News article

Posted by Stuart Lauchlan PM | on Wed, 20/02/2013 - 14:28  1976

Open Data's potential remains closed to public sector staff

 

Distinct lack of knowledge on Open Data and government’s agenda are holding back the potential to create new jobs, reduce expenditure and improve public services.
 
That’s according to new research carried out by public sector research company Dods on behalf of code list provider Listpoint. 
 
The study concludes that : 
  • Great differences exist between central and local government’s application, use and understanding of Open Data
  • Public servants lack understand about how their individual roles deliver on the Open Data agenda
  • Experts recognise that private sector access to data standards and government datasets is essential for new jobs and better services
  • But a large proportion of public servants do not see making data and data standards available to the private sector as a priority.
 
Overall, 57% of respondents said that they know what helpful data sets are available within their own organisation, but 75% do not know what helpful datasets are available elsewhere.
 
An overwhelming 72% agree that it is going to become increasingly important over the next three years for civil servants to know how to access, share and use data to develop new policies and improve service delivery.
 
 
“Better skills, training and communication across government will undoubtedly make a big  difference to creating new digital economy jobs, and innovative products and services, all rooted in Open Data,” commented David Mitton, director at Listpoint.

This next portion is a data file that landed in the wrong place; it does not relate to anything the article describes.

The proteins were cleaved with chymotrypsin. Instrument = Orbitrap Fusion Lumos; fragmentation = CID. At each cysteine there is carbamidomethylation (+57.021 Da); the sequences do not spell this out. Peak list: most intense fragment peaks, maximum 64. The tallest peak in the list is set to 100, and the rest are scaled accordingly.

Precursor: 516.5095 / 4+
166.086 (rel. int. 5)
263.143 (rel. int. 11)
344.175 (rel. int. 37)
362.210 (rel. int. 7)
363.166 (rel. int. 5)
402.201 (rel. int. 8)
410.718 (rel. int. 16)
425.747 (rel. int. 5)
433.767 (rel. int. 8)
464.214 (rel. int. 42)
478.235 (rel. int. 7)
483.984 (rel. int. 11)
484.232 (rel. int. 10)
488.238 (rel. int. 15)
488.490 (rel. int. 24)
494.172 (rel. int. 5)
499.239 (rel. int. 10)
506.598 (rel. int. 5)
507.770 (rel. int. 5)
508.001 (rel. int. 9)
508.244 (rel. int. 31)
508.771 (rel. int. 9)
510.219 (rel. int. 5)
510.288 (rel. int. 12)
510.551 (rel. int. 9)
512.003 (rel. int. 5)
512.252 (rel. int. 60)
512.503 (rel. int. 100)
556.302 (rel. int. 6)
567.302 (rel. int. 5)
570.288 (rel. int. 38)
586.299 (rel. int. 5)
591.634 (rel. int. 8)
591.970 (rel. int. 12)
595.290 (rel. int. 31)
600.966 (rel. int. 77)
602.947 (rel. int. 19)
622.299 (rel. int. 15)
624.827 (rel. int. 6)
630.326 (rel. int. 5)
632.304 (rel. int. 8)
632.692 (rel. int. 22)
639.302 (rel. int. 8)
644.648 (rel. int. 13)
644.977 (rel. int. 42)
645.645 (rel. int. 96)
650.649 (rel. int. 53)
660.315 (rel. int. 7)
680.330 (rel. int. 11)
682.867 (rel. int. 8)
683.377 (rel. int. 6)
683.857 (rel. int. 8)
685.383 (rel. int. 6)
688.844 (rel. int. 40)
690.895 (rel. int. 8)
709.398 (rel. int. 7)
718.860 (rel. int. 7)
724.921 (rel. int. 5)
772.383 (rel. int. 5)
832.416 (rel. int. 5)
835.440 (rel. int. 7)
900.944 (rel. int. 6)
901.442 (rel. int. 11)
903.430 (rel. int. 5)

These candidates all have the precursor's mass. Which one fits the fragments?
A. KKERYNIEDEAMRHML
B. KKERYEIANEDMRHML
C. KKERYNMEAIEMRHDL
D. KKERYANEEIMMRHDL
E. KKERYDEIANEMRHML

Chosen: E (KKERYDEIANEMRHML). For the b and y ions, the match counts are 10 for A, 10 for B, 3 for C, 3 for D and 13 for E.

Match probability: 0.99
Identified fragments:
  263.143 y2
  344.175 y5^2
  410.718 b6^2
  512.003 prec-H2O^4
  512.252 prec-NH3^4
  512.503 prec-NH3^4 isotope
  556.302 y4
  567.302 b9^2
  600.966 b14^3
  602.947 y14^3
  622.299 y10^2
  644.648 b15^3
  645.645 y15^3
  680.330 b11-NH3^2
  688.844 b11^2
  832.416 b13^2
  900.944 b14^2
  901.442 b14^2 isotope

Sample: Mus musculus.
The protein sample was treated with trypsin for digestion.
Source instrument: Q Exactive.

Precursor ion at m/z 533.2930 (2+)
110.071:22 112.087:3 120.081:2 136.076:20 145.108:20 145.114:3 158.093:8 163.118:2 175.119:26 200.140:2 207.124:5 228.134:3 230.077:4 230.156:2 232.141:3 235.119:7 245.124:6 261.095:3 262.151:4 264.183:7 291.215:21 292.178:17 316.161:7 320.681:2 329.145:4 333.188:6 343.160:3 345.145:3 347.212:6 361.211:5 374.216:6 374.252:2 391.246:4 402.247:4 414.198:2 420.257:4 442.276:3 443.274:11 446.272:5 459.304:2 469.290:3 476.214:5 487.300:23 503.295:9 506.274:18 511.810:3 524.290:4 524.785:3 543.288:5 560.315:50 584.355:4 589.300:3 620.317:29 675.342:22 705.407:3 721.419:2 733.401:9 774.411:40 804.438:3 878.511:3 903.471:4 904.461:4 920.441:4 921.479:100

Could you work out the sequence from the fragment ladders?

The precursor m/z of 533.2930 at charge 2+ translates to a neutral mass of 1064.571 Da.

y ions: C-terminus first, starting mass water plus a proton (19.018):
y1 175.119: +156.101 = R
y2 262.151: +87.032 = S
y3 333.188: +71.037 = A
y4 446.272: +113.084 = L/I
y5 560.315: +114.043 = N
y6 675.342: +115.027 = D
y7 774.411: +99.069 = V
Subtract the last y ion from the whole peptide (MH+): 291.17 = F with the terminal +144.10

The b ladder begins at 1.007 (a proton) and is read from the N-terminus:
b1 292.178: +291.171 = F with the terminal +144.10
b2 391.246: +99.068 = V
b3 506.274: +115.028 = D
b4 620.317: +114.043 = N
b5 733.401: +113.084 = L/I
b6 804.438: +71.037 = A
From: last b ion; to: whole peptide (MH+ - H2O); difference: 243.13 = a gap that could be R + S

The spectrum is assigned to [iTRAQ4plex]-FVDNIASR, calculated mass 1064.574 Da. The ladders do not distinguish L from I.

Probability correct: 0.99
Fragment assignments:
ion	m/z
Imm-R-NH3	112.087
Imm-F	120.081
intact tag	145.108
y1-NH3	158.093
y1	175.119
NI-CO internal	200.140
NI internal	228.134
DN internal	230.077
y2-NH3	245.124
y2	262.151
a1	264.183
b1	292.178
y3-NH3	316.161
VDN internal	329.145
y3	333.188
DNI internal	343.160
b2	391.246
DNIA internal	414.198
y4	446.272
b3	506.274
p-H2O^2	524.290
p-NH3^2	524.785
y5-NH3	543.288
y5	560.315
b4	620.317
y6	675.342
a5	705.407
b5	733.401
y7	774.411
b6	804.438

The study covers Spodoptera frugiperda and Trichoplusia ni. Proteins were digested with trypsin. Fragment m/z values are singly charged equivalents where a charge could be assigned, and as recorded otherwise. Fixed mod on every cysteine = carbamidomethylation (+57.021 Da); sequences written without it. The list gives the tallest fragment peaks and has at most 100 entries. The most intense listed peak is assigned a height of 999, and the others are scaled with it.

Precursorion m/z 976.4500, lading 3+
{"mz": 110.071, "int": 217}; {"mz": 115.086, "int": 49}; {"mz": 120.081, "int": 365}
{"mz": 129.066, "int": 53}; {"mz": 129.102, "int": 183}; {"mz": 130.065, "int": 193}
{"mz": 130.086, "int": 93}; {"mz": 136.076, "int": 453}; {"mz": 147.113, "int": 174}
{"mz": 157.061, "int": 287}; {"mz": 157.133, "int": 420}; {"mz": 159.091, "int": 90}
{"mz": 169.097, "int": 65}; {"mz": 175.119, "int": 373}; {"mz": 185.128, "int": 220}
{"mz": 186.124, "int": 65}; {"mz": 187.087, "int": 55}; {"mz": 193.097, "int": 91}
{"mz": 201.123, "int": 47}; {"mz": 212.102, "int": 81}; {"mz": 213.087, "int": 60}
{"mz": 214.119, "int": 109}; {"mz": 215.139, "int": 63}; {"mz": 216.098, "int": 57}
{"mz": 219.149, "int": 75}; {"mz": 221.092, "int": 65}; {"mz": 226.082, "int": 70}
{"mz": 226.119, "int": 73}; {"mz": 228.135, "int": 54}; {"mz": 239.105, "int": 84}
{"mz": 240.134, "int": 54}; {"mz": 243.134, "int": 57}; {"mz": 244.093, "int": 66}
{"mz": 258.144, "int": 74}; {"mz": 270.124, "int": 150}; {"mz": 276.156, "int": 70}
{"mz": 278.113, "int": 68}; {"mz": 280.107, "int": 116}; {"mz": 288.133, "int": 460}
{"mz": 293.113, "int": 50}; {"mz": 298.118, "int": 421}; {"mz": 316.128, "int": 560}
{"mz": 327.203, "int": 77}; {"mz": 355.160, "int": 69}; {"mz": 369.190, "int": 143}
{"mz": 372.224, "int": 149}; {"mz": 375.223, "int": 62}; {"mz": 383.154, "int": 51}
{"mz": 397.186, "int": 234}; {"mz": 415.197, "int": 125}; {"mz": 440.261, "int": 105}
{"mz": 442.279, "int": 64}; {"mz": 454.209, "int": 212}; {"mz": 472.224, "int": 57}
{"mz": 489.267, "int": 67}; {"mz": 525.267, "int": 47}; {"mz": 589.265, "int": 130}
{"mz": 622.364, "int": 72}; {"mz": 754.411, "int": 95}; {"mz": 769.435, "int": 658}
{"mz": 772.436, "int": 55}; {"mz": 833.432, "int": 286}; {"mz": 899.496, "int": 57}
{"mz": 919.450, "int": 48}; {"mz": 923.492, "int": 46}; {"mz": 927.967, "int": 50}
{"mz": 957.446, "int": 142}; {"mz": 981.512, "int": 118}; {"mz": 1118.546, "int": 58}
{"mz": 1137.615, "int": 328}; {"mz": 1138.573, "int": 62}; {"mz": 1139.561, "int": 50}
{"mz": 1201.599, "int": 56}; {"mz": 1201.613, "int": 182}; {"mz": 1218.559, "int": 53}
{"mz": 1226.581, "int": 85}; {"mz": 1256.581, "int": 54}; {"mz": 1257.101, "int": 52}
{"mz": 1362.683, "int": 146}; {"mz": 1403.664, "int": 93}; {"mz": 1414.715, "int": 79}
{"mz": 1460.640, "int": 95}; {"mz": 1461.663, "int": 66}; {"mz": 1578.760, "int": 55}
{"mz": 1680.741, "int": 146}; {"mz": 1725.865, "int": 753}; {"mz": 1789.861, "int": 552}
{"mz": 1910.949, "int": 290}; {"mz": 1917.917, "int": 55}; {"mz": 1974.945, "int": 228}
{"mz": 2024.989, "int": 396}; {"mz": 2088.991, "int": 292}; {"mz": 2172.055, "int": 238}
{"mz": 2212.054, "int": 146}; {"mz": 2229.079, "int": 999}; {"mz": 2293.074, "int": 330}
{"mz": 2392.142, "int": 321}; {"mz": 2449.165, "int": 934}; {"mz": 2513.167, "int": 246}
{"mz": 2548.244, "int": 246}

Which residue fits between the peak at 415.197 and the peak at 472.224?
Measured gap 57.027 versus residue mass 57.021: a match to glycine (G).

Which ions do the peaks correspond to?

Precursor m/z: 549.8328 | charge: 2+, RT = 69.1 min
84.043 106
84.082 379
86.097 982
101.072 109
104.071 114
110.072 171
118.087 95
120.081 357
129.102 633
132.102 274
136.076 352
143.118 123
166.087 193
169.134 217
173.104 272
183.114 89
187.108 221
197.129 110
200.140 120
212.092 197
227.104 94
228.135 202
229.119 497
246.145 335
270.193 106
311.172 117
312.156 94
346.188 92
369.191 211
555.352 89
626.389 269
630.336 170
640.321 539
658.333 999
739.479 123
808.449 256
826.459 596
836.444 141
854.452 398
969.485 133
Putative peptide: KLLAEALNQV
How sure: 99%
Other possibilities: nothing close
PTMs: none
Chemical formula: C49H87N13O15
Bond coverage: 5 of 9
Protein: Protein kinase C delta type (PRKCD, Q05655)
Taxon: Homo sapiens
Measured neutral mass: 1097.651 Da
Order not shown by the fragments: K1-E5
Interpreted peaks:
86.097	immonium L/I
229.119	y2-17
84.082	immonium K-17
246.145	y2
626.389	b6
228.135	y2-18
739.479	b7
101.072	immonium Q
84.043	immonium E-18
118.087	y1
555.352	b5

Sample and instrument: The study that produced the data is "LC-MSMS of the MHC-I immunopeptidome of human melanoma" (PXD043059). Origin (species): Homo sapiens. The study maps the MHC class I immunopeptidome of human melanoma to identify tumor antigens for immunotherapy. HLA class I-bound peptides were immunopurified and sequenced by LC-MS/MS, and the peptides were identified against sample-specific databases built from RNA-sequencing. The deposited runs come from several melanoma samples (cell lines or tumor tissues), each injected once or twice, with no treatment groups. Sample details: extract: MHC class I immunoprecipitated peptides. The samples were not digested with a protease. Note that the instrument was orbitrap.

“In this research, local and central government civil servants are saying they have not  enough basic understanding. They cannot easily access data and they do not recognise what  Open Data and data standards have to offer.  The great potential of open data – new jobs,  better services and lower cost IT implementation – will remain locked away unless those  running public life can properly access and understand Open Data and standards.”
 
Other conclusions from the research include: 
  • 78% do not know about government plans for Open Data and the benefits that follow
  • Only 52% recognised that ready access to data and data standards will generate new enterprises, jobs and services in the public and private sectors
  • 57% do not know how to access data sets, how to interpret them or how to best apply data standards
  • 66% said they did not understand their role in delivering the Open Data agenda.
 
  • Some 42% of public servants say they do not work on the policy directly, but are users of data
  • 45 % do not know what their role is, or do not think they play any part in delivering the Open Data agenda
  • 21% within Local Government say they work on the policy directly, double that of Central Government (10%)
 
 
  • 40% of public servants regularly use government datasets to help inform and drive decisions within their departments - Central Government (37%)  Local Government (46%), Health (38%).
 
 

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